Wednesday, July 6, 2011

L Is for Lily

Diving, continued. To read the first post on Lily’s summer diving experience, click here.
I may have learned more this summer about parenting than I have in the last few years.
Lily continues to amaze me. After conquering her inward dive, she moved on to the reverse (a gainer). Somehow, her body just won’t conform to the laws of physics needed to complete this dive. She has practiced and practiced—hours in our pool and hours at diving, fighting with it. Her biggest issue? She couldn’t compete in the last meet if she didn’t have a reverse dive on her list of dives. And she wanted to compete.
I spent hours with her in our pool, offering encouragement and very little substance, to no avail. When she went to practice the morning of meet day, she had her game face on. Neglecting the other three dives she’d be competing, she repeatedly threw herself up into the air, attempting to rotate and enter the water hands first.
She never did. I was heartbroken for her, in a way mothers can only be for their children. What was she going to do that night? I watched her coach take her aside and talk with her. He wisely counseled her that sometimes you just have to step back after you’ve given something your best effort, and stop for a while. He told her she shouldn’t be embarrassed. I told her maybe next summer.
My admiration for her tenacity went up markedly as we tearfully discussed her options on the way home from practice. Most of the other girls on her team weren’t even attending the meet that night because of this cursed dive. Lily spat the words, “That’s so chicken, just to quit because something’s hard.” Her solution to the dilemma was to still go to the meet, attempt the dive, knowing she couldn’t complete it, take zero points for an incomplete dive, looking that demon straight in the eye and telling him, “You may have won this time, but I won’t quit. No matter what.”
Her resolve was unwavering. We got to the pool, and she warmed up, never even trying the reverse even though it was first on her list. I sat there, holding my breath as she approached the board, and without hesitation jumped, threw herself in the air, and promptly landed on her back, just as she had every attempt before. She swam to the side of the pool with her head held high, no shame in her failure, just resigned at her attempt. At least the demon had been faced and squarely told to go to hell.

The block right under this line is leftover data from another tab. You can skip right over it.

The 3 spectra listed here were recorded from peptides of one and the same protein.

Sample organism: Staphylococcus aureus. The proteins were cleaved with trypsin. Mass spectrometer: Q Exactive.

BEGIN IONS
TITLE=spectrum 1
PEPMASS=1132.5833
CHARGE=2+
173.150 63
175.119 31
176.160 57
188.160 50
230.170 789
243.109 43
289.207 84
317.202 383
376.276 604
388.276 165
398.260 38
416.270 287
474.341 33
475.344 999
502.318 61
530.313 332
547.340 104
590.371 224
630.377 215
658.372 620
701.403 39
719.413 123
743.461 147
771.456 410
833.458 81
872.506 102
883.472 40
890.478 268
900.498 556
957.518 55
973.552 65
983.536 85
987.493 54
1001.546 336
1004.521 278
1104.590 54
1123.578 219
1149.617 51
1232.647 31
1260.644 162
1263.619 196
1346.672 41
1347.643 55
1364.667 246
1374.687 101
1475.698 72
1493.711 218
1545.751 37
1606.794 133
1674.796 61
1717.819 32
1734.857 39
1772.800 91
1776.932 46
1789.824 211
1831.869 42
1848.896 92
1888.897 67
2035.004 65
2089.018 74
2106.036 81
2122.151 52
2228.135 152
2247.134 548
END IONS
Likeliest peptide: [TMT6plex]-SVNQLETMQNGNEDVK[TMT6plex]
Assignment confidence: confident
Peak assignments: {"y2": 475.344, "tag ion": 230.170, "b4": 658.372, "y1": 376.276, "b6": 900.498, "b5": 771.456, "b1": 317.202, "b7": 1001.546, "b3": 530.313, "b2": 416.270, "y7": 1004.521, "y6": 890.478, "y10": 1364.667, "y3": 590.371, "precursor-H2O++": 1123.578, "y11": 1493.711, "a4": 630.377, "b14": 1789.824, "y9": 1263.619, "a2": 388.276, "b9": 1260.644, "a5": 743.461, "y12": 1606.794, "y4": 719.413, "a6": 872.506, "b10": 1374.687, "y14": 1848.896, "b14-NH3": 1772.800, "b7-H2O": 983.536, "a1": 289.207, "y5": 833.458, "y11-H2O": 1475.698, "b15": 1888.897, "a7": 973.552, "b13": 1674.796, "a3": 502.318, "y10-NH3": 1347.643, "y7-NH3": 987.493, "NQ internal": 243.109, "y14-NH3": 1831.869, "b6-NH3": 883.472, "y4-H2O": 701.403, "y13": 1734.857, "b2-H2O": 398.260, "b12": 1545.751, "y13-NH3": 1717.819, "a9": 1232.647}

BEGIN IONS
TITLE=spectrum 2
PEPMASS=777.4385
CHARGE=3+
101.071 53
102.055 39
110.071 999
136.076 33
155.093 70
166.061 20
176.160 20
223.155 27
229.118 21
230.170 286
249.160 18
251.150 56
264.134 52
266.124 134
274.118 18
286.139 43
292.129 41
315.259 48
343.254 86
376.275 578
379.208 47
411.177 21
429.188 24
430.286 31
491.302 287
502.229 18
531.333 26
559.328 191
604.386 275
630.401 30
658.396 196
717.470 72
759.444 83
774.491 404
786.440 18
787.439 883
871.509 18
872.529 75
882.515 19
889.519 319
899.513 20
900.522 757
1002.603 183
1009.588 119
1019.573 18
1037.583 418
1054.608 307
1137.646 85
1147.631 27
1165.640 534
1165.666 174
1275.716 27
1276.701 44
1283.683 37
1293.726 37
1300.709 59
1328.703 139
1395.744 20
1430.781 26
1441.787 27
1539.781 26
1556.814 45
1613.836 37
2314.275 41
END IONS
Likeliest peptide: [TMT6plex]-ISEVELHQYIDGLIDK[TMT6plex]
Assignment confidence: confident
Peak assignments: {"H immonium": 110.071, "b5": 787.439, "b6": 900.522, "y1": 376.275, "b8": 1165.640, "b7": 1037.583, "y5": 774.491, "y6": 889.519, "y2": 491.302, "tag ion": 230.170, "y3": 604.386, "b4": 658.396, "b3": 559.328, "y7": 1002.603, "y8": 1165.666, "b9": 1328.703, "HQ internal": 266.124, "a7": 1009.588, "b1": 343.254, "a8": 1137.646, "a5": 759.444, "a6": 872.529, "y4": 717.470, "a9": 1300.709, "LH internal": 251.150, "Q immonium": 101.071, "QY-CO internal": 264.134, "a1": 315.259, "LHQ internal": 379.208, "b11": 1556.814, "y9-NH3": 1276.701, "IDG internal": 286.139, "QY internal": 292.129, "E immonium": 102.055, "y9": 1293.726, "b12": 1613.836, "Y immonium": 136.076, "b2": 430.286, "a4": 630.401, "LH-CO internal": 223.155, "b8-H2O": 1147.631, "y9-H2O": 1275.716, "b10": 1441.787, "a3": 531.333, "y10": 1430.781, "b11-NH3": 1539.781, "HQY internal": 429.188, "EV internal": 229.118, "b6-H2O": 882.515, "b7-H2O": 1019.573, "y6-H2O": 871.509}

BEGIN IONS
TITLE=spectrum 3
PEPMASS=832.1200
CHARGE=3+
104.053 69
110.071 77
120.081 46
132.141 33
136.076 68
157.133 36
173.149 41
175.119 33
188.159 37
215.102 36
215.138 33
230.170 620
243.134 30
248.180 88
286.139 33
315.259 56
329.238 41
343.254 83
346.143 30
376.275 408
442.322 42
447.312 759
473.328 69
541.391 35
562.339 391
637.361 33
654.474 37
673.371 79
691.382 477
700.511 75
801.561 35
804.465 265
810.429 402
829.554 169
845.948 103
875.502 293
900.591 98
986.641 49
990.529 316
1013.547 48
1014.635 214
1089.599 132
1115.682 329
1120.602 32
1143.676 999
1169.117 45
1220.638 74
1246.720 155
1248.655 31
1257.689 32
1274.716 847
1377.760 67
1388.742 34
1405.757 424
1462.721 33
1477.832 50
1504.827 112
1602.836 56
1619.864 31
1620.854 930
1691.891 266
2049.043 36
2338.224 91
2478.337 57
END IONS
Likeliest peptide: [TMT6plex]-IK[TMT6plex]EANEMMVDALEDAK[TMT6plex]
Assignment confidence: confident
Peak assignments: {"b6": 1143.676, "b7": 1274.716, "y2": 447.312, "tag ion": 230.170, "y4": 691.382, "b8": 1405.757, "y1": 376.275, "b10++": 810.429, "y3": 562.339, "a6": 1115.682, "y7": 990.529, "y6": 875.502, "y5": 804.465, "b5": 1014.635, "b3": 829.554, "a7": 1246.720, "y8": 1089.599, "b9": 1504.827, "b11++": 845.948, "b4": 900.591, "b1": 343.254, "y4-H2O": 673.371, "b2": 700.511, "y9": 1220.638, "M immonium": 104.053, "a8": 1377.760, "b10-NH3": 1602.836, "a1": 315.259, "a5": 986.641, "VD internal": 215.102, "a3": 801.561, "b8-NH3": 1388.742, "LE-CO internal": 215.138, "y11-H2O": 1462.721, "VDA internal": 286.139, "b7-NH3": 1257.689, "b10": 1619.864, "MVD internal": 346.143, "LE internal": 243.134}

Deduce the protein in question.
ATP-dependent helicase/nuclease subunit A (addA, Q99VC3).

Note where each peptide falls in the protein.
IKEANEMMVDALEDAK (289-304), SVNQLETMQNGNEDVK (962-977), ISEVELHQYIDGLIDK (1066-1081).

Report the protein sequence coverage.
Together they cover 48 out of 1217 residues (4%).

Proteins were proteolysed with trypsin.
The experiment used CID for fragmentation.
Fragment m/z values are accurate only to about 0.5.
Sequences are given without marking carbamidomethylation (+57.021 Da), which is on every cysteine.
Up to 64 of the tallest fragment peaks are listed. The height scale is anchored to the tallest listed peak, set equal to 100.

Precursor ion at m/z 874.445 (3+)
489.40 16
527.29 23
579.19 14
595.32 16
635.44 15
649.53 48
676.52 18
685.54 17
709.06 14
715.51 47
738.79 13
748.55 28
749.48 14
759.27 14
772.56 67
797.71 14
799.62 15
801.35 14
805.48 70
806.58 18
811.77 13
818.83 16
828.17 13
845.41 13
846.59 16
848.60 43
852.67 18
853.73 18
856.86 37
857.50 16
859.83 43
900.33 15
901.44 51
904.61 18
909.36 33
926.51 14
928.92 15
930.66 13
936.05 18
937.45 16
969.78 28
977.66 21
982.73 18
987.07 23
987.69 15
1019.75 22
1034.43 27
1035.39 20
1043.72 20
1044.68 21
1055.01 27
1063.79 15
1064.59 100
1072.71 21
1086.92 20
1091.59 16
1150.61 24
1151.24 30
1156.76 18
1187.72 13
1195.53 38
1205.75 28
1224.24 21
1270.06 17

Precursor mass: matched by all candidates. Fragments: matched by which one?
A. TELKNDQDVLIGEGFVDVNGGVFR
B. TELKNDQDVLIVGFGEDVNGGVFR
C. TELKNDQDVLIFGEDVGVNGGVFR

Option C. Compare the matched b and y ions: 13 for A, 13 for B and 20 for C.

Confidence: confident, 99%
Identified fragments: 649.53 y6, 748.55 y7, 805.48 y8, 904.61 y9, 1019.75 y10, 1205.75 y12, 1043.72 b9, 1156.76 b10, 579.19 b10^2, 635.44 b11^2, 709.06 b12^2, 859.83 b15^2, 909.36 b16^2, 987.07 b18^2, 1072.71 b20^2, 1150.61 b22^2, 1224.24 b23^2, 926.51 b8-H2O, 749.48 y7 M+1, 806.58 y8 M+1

Two good dives and one great inward off the high board later, we were waiting as they read the final standings. “In ninth place . . .” “In fifth place . . .” “In fourth place . . .” With the absence of her name each time, her excitement grew. Was this even possible?

“In second place, Lily Denton.”

I will never ever ever forget the look on her face as she was handed that ribbon, her squeals of excitement, the smell of genuine triumph in the air. Her best had been good enough.

Lily’s coach asked me before the meet how Lily was doing, and I honestly told him that she was struggling, but she was determined to try, even if she failed. I could see the admiration in his face when he said, “That stubborn, that tenacity, that fight to be the best? That can’t be taught. And she has it.” I can’t wait to see where that fight will take her in life.

I so often fall into the trap that I’m the mom and I need to teach my kids this or show them that. That since I'm the mom, Mom knows best. Little do they know--often we know less than they. I wish I still had that fight, that tenacity to look something in the eye and win or lose, give it my all. As a spectator of this epic battle—the battle we each fight to beat that lurking demon telling us to quit—I know I will never parent the same. And maybe, just maybe, I will tell him to go to hell myself someday very soon.

Linking up to L at Jenny Matlock's Alphabe-Thursday.

Jenny Matlock

30 comments:

  1. Jen, This was a wonderful post. What a trooper you have there. Coach is right, that kind of resolve is hard to teach. She is a great example for all of us.
    Thanks Lily,
    As sometimes even as adults we quit before we've tried. I will think of you and your dive the next time I decide it just isn't worth it to try.
    Dana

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  2. Save this post for your Lily. I have a Lily too - the same name, the same sort of tenacity. I am often awed by it.